Theology takes these objects as its primary subject. If theology concerned itself only with objects unavailable to scientific study, there would be no conflict whatsoever. Our problem arises because theology is — or, more precisely, the sources of theology are — always making very concrete statements about this world we see, hear, touch, smell and taste.

These statements, when reformulated so as to be falsifiable, give science and theology an area in which their competencies could overlap. Was there ever an historical Adam and Eve? Was there ever a fishing trade on the Sea of Galilee? Was there ever an Imperial Roman census conducted when Cyrenius was governor of Syria? Was there ever a massacre of every child under three in Bethlehem? Was there ever a man conceived without human seed by a virgin mother? Was there ever a man resurrected after three days in the grave?

Read the rest of “On the Dogma of Creation”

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Filed under: — Basil @ 5:33 pm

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Vatican Again Defends Scientific Description of Creation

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Evolution in the bible, says Vatican – The Other Side – Breaking News 24/7 – NEWS.com.au

A good article, until the last paragraph:

His statements were interpreted in Italy as a rejection of the “intelligent design” view, which says the universe is so complex that some higher being must have designed every detail.

Where do they get the monkeys who write these things?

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Filed under: — Basil @ 8:47 pm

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More on Creation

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On the Appearance: Bishop Alexander (Mileant) of Buenos Aires and South America, Russian Orthodox Church Outside Russia
This tract discusses the reconciliation of orthodox faith with current scientific theory. Although I could quibble with its literality on a few points, it strongly confirms the orthodoxy of my views on this disputed subject. It makes especially clear that creating a false dilemma between science and faith is uncalled for and can lead to apostasy. The appendix on error in the patristic writings alone is an excellent resource:

Indeed, although many Holy Fathers were highly educated people, neither theology nor the natural sciences of their time had yet reached full maturity. Therefore one ought not to take every thought expressed by one Holy Father or another to be the Church’s teaching — especially in questions of science, which was then at a rudimentary stage. The Church is only error-free in its catholic conscientiousness, its concillarity.

And, further on:

Of great significance in the Holy Fathers’ experience is that they never opposed contemporary scientific data with their views. And here they left us a valuable lesson: it is reasonable to use the revelations of science — insofar as they may help us to gain a deeper understand of some facets of the universe. But one should do so with caution, taking into account the limits of the human intellect and the instability of scientific theories.

The Six Dawns: Dr. Alexdandre Kalomiros
Even more unnecessarily literal than his grace Bishop Alexander above; however, Dr. Kalomiros outlines a reconciliation of the Genesis account with science in a similar manner. May be helpful for some.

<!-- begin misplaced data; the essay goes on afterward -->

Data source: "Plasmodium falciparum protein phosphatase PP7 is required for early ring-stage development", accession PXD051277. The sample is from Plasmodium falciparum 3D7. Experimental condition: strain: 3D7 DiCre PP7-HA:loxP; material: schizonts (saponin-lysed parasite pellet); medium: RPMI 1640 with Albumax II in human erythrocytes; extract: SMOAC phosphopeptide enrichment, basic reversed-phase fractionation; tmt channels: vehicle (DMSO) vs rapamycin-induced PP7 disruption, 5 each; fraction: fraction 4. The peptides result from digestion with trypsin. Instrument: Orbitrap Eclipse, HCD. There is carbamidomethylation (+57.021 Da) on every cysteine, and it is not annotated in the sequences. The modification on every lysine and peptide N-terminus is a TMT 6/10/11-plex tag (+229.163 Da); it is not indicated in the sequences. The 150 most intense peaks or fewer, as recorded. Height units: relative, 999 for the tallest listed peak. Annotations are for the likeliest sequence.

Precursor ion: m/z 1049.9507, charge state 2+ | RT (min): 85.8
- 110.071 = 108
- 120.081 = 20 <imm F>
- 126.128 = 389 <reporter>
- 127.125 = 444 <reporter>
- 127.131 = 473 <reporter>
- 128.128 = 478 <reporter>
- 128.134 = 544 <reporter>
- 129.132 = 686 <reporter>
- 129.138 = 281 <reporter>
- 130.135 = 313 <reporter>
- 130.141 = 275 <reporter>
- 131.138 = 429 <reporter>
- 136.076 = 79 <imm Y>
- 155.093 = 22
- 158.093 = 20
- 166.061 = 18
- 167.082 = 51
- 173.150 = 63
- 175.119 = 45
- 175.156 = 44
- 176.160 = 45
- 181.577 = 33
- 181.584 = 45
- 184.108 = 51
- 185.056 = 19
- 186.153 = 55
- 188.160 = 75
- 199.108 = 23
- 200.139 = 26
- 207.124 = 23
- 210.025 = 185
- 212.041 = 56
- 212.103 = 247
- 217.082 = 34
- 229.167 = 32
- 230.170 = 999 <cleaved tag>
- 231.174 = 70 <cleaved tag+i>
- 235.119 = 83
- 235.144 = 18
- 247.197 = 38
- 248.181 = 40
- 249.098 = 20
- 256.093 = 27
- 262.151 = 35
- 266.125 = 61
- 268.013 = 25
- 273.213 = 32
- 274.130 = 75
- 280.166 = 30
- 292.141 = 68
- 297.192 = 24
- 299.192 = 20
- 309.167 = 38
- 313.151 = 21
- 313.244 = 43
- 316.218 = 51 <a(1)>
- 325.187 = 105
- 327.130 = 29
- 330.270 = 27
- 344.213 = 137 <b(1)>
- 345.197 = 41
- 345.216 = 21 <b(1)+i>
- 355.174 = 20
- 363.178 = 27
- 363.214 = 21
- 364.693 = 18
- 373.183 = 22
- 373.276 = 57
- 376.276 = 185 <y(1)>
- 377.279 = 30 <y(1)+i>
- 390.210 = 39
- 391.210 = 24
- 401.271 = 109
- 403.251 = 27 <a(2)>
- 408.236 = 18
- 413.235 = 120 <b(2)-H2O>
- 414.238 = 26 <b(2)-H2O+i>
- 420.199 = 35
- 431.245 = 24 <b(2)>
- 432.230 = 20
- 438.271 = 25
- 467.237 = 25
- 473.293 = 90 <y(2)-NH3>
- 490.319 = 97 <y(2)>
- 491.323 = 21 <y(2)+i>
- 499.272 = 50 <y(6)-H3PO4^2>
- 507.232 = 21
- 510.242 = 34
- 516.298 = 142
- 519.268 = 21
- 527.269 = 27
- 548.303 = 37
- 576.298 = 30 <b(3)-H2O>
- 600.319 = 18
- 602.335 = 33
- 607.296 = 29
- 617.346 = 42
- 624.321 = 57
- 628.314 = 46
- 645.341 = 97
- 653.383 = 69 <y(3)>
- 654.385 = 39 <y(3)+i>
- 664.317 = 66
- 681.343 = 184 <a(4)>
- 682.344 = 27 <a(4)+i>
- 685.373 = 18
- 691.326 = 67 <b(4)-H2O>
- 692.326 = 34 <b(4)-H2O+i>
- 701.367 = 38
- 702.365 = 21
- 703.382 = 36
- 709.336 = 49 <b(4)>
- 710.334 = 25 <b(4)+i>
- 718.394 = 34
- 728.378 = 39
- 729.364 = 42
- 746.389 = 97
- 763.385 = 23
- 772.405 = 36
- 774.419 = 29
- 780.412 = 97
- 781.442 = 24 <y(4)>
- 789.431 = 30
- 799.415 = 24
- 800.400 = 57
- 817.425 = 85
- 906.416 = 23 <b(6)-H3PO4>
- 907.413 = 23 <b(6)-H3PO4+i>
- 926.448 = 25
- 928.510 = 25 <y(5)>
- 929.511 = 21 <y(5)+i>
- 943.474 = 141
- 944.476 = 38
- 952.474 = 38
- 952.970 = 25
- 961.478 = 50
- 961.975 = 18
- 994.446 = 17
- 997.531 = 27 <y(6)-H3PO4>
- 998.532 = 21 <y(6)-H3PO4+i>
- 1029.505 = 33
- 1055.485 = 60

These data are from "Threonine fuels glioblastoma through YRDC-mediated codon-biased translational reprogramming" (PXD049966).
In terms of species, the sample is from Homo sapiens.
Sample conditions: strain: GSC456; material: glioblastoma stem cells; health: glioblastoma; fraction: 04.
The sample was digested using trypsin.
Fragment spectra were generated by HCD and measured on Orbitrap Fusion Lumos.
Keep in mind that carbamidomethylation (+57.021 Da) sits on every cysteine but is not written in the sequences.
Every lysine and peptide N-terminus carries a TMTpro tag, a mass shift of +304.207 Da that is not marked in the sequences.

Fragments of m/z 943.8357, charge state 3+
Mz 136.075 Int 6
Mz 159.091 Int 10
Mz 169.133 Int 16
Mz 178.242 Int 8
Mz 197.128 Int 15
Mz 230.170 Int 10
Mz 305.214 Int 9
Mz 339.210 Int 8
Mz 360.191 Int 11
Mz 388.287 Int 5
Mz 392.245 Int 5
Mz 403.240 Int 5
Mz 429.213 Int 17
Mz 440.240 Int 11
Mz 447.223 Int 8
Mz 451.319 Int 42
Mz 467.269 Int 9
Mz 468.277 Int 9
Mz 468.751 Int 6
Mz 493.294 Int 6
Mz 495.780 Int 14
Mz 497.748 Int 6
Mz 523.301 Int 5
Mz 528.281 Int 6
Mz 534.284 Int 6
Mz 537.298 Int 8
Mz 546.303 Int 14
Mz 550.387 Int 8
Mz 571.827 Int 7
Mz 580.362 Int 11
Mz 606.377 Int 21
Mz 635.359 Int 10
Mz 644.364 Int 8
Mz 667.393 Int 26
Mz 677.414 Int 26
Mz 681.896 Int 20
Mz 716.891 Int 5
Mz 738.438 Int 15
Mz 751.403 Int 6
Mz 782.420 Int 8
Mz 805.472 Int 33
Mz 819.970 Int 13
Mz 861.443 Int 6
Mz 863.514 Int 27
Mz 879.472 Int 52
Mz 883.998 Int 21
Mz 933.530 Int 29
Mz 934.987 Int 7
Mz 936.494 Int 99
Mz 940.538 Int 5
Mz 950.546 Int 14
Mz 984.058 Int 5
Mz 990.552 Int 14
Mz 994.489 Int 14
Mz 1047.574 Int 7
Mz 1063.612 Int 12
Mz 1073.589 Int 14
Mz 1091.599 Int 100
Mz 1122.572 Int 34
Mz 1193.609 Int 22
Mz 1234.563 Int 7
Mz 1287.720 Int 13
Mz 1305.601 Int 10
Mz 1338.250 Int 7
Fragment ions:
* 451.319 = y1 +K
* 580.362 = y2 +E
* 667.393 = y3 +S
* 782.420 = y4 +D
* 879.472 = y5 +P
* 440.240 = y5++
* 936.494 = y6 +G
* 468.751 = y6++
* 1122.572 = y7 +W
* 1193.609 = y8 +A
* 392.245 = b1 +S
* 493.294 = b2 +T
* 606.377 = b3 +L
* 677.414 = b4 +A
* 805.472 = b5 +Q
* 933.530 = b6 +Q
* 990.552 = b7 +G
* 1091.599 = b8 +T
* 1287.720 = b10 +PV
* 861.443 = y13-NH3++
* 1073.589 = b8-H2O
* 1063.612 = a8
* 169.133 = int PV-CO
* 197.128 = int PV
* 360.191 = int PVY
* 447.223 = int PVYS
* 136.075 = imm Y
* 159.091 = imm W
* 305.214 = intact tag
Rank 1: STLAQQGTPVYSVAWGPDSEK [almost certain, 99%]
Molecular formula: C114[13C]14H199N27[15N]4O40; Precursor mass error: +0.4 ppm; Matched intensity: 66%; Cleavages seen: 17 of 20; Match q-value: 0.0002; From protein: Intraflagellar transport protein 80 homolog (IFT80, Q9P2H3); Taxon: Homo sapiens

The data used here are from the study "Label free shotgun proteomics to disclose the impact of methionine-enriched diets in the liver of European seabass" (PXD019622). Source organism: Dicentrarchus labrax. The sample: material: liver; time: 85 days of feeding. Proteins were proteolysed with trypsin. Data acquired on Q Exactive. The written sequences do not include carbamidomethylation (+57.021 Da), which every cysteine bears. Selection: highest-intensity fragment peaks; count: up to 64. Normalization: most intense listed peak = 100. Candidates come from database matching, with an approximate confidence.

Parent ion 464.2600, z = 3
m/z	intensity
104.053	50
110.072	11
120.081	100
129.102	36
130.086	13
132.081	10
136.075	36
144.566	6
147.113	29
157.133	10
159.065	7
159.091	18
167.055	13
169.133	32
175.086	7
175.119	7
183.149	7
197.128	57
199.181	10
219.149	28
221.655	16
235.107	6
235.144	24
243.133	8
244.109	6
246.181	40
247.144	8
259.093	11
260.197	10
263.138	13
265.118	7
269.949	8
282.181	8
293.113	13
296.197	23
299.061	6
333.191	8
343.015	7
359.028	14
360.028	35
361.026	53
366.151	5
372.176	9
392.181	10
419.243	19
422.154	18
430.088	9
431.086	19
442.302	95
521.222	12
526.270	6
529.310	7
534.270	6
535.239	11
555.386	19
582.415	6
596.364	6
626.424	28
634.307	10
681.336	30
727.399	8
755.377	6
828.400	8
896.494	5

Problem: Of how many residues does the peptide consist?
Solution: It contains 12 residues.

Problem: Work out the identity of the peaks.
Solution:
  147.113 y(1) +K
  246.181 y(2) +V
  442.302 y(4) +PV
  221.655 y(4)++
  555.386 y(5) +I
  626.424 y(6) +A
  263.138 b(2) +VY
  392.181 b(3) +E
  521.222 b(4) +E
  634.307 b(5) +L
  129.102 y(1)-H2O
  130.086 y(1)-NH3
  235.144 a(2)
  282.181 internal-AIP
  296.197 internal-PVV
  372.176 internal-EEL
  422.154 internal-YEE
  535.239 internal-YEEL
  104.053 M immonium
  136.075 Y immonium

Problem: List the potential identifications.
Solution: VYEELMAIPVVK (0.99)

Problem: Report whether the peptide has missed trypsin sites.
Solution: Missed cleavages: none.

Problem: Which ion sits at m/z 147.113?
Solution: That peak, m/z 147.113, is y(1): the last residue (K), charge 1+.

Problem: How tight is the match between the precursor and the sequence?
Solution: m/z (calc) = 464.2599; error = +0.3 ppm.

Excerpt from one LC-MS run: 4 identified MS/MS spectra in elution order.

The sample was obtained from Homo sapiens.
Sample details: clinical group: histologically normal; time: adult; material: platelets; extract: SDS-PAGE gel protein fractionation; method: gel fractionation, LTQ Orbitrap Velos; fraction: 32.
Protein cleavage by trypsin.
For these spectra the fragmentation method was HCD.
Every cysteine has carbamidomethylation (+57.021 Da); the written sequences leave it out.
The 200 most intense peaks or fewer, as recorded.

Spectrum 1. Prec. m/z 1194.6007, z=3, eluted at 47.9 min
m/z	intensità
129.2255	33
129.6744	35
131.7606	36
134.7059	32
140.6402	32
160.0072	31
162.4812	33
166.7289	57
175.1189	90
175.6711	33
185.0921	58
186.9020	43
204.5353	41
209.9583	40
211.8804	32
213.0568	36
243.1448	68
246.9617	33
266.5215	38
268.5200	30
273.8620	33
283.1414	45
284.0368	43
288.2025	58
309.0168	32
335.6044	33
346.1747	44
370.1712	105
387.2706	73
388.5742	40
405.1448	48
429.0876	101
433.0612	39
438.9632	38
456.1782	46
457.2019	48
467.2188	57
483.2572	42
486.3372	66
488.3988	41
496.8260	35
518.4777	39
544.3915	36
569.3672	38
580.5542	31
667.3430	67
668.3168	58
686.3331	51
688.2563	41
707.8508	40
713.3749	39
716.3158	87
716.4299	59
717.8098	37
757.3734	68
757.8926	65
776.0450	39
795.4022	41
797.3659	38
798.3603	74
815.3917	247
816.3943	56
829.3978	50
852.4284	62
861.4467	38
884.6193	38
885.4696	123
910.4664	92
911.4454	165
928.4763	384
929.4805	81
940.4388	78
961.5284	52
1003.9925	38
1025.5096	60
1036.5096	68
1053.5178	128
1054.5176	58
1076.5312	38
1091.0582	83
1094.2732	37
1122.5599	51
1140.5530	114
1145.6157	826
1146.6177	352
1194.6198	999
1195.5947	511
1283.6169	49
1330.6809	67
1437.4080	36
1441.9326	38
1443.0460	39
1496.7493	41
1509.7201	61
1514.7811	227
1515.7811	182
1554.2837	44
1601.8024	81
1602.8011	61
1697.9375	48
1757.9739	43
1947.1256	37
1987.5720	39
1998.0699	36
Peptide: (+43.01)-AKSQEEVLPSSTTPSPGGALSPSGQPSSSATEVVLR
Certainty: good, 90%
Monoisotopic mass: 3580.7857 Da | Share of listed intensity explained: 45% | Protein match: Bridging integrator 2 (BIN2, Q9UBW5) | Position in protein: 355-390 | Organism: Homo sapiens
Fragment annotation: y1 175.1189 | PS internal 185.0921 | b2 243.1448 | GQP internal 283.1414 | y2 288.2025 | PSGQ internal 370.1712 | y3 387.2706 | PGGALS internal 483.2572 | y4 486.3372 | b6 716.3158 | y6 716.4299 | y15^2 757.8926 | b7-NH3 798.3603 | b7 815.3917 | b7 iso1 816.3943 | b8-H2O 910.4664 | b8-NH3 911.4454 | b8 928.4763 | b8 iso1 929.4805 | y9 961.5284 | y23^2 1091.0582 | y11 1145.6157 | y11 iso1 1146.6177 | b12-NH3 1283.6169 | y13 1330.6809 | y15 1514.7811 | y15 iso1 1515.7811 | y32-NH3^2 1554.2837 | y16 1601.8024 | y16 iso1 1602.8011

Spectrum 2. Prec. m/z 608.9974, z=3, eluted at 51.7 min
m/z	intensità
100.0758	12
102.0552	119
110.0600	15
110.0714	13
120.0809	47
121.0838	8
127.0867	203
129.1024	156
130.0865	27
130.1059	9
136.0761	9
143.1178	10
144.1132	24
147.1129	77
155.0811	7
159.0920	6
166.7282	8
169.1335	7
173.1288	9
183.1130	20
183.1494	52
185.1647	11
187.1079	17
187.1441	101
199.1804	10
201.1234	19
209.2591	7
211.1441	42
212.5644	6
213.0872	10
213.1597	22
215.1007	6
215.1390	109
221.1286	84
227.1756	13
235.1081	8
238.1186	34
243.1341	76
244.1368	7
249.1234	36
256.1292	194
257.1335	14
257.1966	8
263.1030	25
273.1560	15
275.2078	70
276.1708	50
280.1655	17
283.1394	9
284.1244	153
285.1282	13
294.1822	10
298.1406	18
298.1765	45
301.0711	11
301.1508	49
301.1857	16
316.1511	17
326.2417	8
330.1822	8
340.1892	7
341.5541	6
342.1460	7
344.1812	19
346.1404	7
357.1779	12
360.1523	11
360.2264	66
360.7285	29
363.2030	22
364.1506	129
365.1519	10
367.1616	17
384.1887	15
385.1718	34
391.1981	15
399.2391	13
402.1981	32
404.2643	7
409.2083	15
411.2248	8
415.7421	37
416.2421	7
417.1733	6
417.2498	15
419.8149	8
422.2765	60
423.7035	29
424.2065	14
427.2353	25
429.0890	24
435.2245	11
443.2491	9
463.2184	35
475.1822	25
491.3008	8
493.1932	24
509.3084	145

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Filed under: — Basil @ 7:49 pm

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Creation, Part VI: Conclusion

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Note: This series of articles has been compiled into a single article entitled “On the Dogma of Creation.” These articles remain in place for the sake of the conversations that occurred in the comments.

Part I in this series
Part II in this series
Part III in this series
Part IV in this series
Part V in this series

Many students, raised in Orthodox Christian homes, attend universities and colleges that are outright hostile to their faith. They are told, on one side, that all they have been taught is irrelevant and outmoded. On the other, they are told that everything they are learning in the university is lies and treachery, completely antithetical to the Orthodox faith. Faced with this dilemma, many choose to reject their faith, or at least compartmentalize it.

Read the rest of “Creation, Part VI: Conclusion”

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Filed under: — Basil @ 6:18 pm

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Creation, Part V: With Help from St. Maximus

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Note: This series of articles has been compiled into a single article entitled “On the Dogma of Creation.” These articles remain in place for the sake of the conversations that occurred in the comments.

Part I in this series
Part II in this series
Part III in this series
Part IV in this series

In the last article, I set up what seems to me to be the most problematic of the apparent conflicts between the biological account of our origins and the theological account. According to Christian faith, particularly in the Christian East, our first parents are responsible for the human race being subject to death and corruption, which leads inevitably to sin through the fear of death. According to biology, however, death and corruption are normal, natural elements in the cycle of life.

In this article I hope to reconcile these two complementary accounts and show that they really do not conflict at all. In doing so, I wish not to invent a new doctrine nor revise the unchanging revelation of God; rather, I hope to show that one quite Orthodox description of creation, recognized by at least one of the fathers, is quite compatible with modern science. I hope, indeed, to show that it is not necessary to be novel in order to be modern. I intend to show that modern man can be traditional and Orthodox without discarding modern science.